Blog posts about International Expeditions' Amazon River cruises
The Amazon region of South America is home to so many different species of animals it can be hard to keep track of who's who, but the black-capped squirrel monkeys tend to stand out from the pack. These tree-dwelling primates have brownish-yellow coats of fur with distinctly darker heads, white masks around their eyes and fuzzy elvish ears. They can be found in many tropical regions from Brazil to Peru and Bolivia, and even as far north as Costa Rica.
International Expeditions’ naturalist-guided Amazon voyages give you the chance to spot some of the thousands of species of animals that live in the rainforest. While some move so fast you may only catch a quick glimpse, you'll likely have plenty of time to observe a sloth. These gentle creatures are never in a hurry and spend much of their time languidly napping or eating in the trees of the Amazon rainforest.
Read more about Green Global Travel's Amazon adventure with IE. Co-Founded by Bret Love & Mary Gabbett, Green Global Travel is a website devoted to ecotourism, nature/wildlife conservation & sustainable living.
The green anaconda is one of the world’s largest snakes. The reticulated python of Southeast Asia attains tremendous lengths, but they are not nearly as heavy bodied as large female green anacondas. A 20-foot-long female green anaconda may weigh well over 200 pounds. These snakes are semi-aquatic, spending a great deal of time submerged in floating vegetation such as water lettuce and water hyacinths.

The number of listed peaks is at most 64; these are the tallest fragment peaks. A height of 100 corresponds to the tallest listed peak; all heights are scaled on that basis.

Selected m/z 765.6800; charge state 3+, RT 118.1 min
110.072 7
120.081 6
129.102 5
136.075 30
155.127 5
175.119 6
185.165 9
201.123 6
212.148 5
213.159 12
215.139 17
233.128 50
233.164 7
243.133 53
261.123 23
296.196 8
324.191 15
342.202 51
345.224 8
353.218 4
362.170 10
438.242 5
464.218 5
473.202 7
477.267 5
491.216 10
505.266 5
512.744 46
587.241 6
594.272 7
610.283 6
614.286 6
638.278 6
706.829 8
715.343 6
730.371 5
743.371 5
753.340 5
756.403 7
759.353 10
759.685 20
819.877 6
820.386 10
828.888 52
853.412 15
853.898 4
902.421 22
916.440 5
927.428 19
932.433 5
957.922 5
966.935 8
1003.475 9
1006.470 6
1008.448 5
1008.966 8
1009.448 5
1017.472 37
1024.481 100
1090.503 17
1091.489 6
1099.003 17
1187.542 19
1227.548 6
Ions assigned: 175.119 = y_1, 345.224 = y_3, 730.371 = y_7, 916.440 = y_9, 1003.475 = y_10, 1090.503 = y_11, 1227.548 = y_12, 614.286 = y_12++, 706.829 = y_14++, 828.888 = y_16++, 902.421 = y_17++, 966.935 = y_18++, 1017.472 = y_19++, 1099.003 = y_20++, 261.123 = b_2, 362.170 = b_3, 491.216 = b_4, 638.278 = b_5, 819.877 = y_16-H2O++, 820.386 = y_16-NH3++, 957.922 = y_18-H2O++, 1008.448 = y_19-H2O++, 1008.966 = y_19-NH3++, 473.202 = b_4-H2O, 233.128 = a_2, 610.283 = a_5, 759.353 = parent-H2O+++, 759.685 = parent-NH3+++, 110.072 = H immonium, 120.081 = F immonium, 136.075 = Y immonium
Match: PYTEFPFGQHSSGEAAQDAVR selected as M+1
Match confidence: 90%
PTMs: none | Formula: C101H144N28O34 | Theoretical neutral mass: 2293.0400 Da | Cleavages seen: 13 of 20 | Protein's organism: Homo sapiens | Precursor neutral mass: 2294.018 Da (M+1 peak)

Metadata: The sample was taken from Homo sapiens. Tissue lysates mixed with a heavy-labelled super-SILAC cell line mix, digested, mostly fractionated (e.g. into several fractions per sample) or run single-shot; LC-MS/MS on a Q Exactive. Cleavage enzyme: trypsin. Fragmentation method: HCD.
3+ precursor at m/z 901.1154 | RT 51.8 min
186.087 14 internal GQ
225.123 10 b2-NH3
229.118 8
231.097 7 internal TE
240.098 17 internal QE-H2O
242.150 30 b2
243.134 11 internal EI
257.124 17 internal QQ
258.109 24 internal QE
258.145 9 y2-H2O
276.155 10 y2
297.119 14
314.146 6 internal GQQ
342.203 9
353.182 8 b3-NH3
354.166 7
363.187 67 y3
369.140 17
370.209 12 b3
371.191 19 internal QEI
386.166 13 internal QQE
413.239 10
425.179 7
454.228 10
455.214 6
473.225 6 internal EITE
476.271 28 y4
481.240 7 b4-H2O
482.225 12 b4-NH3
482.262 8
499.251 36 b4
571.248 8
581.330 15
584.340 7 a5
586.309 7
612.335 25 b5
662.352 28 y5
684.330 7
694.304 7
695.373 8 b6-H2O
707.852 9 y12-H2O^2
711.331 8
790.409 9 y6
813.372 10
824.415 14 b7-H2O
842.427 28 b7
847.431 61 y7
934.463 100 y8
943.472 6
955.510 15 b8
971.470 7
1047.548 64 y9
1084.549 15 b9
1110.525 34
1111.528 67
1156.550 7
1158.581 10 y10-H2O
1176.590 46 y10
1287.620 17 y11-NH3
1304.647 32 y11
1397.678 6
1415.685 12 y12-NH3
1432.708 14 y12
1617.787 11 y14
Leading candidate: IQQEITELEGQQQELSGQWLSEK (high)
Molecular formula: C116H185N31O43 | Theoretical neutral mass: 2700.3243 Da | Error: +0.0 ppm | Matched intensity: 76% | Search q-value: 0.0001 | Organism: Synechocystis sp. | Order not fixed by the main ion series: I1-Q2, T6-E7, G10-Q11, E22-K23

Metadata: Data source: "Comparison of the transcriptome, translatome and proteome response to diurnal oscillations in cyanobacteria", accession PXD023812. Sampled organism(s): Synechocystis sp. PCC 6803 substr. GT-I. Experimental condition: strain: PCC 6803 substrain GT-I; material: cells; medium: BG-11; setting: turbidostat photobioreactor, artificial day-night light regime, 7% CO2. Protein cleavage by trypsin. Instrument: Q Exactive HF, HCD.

Howler monkeys are abundant in the Amazon rainforests and as the name indicates, they are quite a vocal group of primates. There are a number of howler monkey species living in South America, from the mantled howler and the black howler to the red-handed and Colombian red howler. The black howler is one of the largest species of the New World monkeys, standing at just over three feet tall with a tail about the same length.
Along the Peruvian Amazon River near Iquitos, the fluctuation of water levels is one of the Neotropics’ most amazing natural history events. The ebbing and flooding of water dictates the way of life for so many species including plants, fish, amphibians, reptiles, mammals and the local people — the ribereños. During high water times and low water extremes, the difference in water levels may change over 45 feet in one year in the Iquitos area.
Hatchet-faced treefrogs are extremely attractive greenish colored frogs with very short, sharply angular noses which give them their name — hatchet-faced. There are three species of this frog found in the Peruvian Amazon, and the greater hatchet-face and pygmy hatchet-face tend to be relatively abundant.
Many of us living in the United States — especially in the central states of Texas, Oklahoma and Kansas — are very familiar with a long-tailed bird called a scissor-tailed flycatcher. They are often observed on fences, light posts and other exposed places where they scan the air for flying insects, upon which they feed. In the Southern Hemisphere, there is a counterpart of the scissor-tailed flycatcher called a fork-tailed flycatcher. Amazingly, this species has even longer tail feathers — so long that it is a wonder that these birds can even fly!
Anyone visiting the neotropics is most likely very aware of the large, paper-like nests that are often found in trees at various levels from near ground level to the mid-story or even the higher canopy at times. These large structures are the nests of a variety of type of termites. (Not a variety in one nest but each species makes nest in similar shapes)
The Amazon River and its surrounding rainforests are shrouded in mystery, and scientists are constantly discovering new species and information culled from the South American jungles. For the most part, experts visit the jungle to study it in person, but new research has created a 3D map of a three-mile stretch of the rainforest in Peru.